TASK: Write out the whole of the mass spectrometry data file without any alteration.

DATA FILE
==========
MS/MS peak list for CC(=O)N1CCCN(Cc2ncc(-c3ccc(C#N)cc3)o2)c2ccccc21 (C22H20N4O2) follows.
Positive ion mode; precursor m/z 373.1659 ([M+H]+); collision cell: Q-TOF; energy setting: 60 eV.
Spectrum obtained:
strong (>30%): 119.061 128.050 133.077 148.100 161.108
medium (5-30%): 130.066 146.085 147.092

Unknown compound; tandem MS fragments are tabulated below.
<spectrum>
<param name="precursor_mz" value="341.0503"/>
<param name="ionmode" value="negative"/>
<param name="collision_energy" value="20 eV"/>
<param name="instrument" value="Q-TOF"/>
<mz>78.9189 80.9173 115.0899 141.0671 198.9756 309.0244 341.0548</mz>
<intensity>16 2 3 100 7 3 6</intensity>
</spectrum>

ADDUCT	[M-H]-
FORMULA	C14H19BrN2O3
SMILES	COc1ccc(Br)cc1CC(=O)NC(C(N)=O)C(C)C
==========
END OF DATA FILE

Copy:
MS/MS peak list for CC(=O)N1CCCN(Cc2ncc(-c3ccc(C#N)cc3)o2)c2ccccc21 (C22H20N4O2) follows.
Positive ion mode; precursor m/z 373.1659 ([M+H]+); collision cell: Q-TOF; energy setting: 60 eV.
Spectrum obtained:
strong (>30%): 119.061 128.050 133.077 148.100 161.108
medium (5-30%): 130.066 146.085 147.092

Unknown compound; tandem MS fragments are tabulated below.
<spectrum>
<param name="precursor_mz" value="341.0503"/>
<param name="ionmode" value="negative"/>
<param name="collision_energy" value="20 eV"/>
<param name="instrument" value="Q-TOF"/>
<mz>78.9189 80.9173 115.0899 141.0671 198.9756 309.0244 341.0548</mz>
<intensity>16 2 3 100 7 3 6</intensity>
</spectrum>

ADDUCT	[M-H]-
FORMULA	C14H19BrN2O3
SMILES	COc1ccc(Br)cc1CC(=O)NC(C(N)=O)C(C)C